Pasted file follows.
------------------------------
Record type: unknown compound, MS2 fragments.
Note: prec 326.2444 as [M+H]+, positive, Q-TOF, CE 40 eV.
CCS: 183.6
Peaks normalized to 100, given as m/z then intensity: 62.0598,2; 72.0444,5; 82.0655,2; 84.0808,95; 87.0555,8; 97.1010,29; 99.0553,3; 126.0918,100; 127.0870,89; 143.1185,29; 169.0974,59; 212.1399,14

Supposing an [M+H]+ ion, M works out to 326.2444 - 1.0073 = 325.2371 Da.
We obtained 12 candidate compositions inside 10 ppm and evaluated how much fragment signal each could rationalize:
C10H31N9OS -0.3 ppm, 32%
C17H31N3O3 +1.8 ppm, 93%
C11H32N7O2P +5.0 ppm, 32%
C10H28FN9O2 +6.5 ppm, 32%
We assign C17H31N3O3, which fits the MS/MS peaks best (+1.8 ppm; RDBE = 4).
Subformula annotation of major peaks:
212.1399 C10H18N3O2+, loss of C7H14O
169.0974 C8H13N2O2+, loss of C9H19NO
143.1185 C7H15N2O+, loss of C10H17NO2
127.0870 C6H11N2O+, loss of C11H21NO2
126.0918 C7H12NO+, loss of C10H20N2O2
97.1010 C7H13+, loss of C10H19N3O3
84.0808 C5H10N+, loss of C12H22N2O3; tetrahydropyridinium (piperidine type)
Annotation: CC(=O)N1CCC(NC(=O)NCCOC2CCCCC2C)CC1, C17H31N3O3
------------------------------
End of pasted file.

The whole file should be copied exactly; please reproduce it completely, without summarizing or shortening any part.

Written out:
Record type: unknown compound, MS2 fragments.
Note: prec 326.2444 as [M+H]+, positive, Q-TOF, CE 40 eV.
CCS: 183.6
Peaks normalized to 100, given as m/z then intensity: 62.0598,2; 72.0444,5; 82.0655,2; 84.0808,95; 87.0555,8; 97.1010,29; 99.0553,3; 126.0918,100; 127.0870,89; 143.1185,29; 169.0974,59; 212.1399,14

Supposing an [M+H]+ ion, M works out to 326.2444 - 1.0073 = 325.2371 Da.
We obtained 12 candidate compositions inside 10 ppm and evaluated how much fragment signal each could rationalize:
C10H31N9OS -0.3 ppm, 32%
C17H31N3O3 +1.8 ppm, 93%
C11H32N7O2P +5.0 ppm, 32%
C10H28FN9O2 +6.5 ppm, 32%
We assign C17H31N3O3, which fits the MS/MS peaks best (+1.8 ppm; RDBE = 4).
Subformula annotation of major peaks:
212.1399 C10H18N3O2+, loss of C7H14O
169.0974 C8H13N2O2+, loss of C9H19NO
143.1185 C7H15N2O+, loss of C10H17NO2
127.0870 C6H11N2O+, loss of C11H21NO2
126.0918 C7H12NO+, loss of C10H20N2O2
97.1010 C7H13+, loss of C10H19N3O3
84.0808 C5H10N+, loss of C12H22N2O3; tetrahydropyridinium (piperidine type)
Annotation: CC(=O)N1CCC(NC(=O)NCCOC2CCCCC2C)CC1, C17H31N3O3